Volume 437, Number 2, July II 2005
|Page(s)||525 - 530|
|Section||Interstellar and circumstellar matter|
|Published online||21 June 2005|
An emission ring at 20.5 m around the HAEBE star AB Aurigæ: Unveiling the disk structure
CEA/Saclay, DSM/DAPNIA/Service d'Astrophysique, 91191 Gif-sur-Yvette, France e-mail: email@example.com
2 Max-Planck-Institut für Astronomie, Königstuhl 17, 69117 Heidelberg, Germany
Accepted: 25 January 2005
Isolated Herbig Ae/Be stars are believed to be a class of objects at an intermediate stage between young stellar objects surrounded by massive, optically thick, gaseous and dusty disks and Vega like stars surrounded by debris disks. The Herbig Ae star AB Aurigæ is already known for being surrounded by an intermediate-stage dust disk emitting a fairly large infrared and (sub-)millimetric excess. Until now, its outer disk structure has only been resolved at millimeter wavelengths and at optical and near infrared wavelengths with coronographic imaging. We have obtained 20.5 μm images which show an unexpected elliptical ring-like emission structure in the disk around AB Aurigæ at a distance of about 280 AU from the central star. This structure is characterized by a large azimuthal asymmetry in its brightness profile and an off-centered position with respect to the central star. To explain the observations, we propose a simple, purely geometrical model based on an emission ring with an uniform surface brightness, but having an intrinsic eccentricity. Our modeling of this ring-like structure provides valuable constraints on the inclination and the dust composition of the disk. Given the large distance from the central star, only transient heating of very small particles can explain the occurrence of the bright emission ring at mid-infrared wavelengths. Our observations point towards an unexpected geometry of the pre-main-sequence disk. In contrast to the usual sketch of a disk having a constant flaring angle, we argue that the circumstellar disk has a sudden, non uniform increase in the disk thickness. This sudden increase in the disk thickness as inferred by our modeling could be caused by disk instabilities. This suggests, together with the derived intrinsic eccentricity of the emission ring, the presence of a still undetected massive planetary type object, in an orbit at the outer-parts of the disk, disturbing the disk structure through gravitational interaction.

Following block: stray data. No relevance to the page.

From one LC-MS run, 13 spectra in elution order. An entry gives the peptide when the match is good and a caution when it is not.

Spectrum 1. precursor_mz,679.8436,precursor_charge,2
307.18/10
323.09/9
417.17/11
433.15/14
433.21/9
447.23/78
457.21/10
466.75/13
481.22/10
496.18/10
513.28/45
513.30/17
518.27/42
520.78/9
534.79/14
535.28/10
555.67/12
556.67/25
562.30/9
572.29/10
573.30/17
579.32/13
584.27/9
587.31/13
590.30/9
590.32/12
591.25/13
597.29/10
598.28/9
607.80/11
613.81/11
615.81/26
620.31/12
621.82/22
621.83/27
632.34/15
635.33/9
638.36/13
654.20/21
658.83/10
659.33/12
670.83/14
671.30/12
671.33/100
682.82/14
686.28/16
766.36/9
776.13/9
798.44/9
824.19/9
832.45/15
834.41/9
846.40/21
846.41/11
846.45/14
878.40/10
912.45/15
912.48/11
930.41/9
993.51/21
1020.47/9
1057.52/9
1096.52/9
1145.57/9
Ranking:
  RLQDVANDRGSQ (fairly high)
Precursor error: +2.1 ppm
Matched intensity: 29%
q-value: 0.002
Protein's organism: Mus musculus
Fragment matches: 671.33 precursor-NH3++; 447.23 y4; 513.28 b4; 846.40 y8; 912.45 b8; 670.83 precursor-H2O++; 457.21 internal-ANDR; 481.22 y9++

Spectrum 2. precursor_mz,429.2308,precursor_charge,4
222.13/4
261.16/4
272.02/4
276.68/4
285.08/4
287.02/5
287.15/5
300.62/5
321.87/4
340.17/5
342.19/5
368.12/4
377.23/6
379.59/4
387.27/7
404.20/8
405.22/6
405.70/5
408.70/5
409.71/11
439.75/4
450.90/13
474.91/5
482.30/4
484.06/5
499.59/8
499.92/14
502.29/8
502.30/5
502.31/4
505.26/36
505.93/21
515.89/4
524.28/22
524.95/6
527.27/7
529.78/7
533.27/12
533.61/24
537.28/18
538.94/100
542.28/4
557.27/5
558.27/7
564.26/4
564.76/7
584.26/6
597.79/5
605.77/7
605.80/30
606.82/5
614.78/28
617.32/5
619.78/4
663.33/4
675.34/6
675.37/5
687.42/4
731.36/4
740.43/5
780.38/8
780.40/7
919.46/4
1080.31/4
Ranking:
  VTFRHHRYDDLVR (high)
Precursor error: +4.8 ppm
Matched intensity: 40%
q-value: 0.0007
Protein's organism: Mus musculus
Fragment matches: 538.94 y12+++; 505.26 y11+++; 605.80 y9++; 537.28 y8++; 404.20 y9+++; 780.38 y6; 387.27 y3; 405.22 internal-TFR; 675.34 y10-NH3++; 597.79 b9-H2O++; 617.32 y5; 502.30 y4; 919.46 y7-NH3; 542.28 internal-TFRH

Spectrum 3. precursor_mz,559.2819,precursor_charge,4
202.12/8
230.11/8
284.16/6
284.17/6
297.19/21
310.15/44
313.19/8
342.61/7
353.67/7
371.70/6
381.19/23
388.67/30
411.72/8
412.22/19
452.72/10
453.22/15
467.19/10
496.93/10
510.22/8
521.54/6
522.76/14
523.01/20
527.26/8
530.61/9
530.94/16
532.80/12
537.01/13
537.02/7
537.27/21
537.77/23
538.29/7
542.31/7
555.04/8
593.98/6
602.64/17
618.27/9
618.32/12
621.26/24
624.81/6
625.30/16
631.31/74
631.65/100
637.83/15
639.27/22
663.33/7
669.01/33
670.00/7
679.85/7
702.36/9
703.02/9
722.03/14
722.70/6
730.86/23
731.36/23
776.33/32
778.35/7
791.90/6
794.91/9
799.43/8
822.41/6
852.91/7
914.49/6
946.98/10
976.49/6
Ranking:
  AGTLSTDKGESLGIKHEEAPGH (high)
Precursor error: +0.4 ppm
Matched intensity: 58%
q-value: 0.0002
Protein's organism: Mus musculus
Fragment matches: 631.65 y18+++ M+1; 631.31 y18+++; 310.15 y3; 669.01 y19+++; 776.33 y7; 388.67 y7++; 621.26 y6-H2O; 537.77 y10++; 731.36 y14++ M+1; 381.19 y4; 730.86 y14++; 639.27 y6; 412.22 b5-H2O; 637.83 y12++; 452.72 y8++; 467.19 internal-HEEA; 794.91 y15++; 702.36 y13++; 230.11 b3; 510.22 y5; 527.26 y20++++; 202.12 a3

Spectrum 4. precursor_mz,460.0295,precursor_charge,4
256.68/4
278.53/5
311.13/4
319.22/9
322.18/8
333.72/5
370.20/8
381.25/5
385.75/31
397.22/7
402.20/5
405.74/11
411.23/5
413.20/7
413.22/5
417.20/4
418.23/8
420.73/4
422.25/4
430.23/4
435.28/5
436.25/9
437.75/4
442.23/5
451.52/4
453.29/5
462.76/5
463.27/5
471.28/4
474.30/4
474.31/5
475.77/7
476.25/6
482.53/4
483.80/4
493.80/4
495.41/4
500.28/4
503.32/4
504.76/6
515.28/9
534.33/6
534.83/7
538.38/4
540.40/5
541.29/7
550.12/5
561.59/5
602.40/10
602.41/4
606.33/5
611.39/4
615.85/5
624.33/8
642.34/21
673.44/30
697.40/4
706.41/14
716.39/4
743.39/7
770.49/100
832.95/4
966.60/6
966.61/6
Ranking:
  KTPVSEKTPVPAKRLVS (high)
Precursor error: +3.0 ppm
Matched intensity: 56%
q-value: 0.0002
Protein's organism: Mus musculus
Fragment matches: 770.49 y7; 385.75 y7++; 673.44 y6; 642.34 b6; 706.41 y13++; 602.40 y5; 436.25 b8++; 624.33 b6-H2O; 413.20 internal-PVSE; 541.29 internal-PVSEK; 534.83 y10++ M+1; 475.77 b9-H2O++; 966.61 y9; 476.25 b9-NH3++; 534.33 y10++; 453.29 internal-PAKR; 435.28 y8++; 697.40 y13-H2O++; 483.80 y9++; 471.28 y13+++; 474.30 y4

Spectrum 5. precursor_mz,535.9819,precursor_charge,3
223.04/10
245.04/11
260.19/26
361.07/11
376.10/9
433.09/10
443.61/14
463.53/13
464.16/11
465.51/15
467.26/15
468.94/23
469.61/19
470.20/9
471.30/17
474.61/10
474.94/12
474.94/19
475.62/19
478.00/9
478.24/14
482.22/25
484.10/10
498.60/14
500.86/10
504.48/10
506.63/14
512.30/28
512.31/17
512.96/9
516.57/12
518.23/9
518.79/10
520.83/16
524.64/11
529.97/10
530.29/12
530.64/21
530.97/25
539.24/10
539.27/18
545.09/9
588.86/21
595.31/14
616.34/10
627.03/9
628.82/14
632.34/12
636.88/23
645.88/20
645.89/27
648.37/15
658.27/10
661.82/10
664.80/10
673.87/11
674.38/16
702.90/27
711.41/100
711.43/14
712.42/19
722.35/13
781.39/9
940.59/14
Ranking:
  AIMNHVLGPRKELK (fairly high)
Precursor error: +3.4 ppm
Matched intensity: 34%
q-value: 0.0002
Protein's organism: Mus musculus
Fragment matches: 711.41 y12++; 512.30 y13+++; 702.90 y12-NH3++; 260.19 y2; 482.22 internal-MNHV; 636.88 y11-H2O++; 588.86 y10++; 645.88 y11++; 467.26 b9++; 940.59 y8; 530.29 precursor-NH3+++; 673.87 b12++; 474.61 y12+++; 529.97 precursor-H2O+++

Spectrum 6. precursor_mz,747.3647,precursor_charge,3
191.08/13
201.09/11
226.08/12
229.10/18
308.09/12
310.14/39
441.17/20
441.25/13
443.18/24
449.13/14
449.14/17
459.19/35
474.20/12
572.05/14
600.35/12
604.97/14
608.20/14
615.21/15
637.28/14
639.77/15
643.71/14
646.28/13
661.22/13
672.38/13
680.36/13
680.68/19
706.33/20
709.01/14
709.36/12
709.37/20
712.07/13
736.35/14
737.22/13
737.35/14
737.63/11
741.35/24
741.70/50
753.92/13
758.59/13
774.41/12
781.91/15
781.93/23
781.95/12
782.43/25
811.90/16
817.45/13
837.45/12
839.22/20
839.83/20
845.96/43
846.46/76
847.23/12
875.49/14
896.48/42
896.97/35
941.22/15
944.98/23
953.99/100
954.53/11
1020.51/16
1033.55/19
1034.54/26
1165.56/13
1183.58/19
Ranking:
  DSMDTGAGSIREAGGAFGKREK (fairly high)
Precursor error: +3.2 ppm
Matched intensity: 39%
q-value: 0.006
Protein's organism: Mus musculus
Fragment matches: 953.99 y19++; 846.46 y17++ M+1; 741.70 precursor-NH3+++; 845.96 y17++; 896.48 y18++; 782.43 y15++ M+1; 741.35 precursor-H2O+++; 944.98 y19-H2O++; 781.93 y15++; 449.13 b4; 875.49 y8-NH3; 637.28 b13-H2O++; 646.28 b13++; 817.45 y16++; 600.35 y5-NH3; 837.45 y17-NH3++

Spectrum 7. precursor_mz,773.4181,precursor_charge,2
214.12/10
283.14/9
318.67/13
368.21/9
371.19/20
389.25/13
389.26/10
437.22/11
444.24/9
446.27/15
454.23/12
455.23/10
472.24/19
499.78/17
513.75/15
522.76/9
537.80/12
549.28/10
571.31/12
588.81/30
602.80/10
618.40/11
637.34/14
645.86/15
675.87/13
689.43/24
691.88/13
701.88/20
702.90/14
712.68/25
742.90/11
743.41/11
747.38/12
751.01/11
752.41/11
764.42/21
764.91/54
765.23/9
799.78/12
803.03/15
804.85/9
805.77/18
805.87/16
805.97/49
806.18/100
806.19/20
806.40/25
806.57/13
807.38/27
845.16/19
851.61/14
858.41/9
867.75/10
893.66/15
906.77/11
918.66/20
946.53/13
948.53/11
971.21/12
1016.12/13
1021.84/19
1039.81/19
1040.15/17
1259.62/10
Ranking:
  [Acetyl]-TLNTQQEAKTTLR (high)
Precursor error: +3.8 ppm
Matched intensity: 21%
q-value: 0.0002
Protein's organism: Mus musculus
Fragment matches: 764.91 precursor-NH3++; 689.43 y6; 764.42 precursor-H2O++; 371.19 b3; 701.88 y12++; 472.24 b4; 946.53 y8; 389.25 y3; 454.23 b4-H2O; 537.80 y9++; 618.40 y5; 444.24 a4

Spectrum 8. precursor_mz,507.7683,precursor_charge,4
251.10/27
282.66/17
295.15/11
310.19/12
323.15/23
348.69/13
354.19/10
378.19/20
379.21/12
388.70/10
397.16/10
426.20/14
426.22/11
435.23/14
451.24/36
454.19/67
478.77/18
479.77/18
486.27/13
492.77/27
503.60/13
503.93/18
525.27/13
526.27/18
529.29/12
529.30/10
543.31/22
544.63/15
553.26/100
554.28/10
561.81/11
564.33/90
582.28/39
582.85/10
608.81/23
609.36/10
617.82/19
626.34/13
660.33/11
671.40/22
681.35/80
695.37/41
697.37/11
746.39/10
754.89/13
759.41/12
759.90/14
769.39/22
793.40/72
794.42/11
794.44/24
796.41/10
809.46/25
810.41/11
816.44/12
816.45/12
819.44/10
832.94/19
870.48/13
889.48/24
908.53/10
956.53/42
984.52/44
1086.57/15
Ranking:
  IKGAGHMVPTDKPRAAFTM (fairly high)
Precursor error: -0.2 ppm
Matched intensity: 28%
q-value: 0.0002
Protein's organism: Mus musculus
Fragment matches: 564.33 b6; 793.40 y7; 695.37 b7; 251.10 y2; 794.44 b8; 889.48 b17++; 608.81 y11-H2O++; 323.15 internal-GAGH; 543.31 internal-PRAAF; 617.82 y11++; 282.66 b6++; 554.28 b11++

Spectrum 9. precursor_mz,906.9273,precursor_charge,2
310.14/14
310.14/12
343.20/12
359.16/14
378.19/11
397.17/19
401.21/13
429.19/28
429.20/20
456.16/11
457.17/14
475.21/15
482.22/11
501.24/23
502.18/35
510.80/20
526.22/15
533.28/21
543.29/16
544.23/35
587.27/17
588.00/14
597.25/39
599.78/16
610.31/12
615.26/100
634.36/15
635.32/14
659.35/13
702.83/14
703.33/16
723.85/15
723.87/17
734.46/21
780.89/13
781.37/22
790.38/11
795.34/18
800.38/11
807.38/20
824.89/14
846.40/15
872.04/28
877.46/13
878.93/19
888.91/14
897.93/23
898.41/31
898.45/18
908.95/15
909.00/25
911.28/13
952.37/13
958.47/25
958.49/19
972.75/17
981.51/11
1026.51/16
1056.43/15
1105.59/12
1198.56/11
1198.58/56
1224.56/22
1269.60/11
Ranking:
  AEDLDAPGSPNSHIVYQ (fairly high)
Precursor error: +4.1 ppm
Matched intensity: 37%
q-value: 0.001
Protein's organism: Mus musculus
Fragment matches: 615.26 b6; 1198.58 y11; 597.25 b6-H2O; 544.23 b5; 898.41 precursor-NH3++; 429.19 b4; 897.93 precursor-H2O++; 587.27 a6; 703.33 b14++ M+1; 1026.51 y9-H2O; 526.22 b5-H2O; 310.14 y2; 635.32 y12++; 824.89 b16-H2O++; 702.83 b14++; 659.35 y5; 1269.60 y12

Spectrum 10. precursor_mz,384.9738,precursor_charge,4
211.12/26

Key words: circumstellar matter / stars: formation / stars: pre-main-sequence
© ESO, 2005
Current usage metrics show cumulative count of Article Views (full-text article views including HTML views, PDF and ePub downloads, according to the available data) and Abstracts Views on Vision4Press platform.
Data correspond to usage on the plateform after 2015. The current usage metrics is available 48-96 hours after online publication and is updated daily on week days.
Initial download of the metrics may take a while.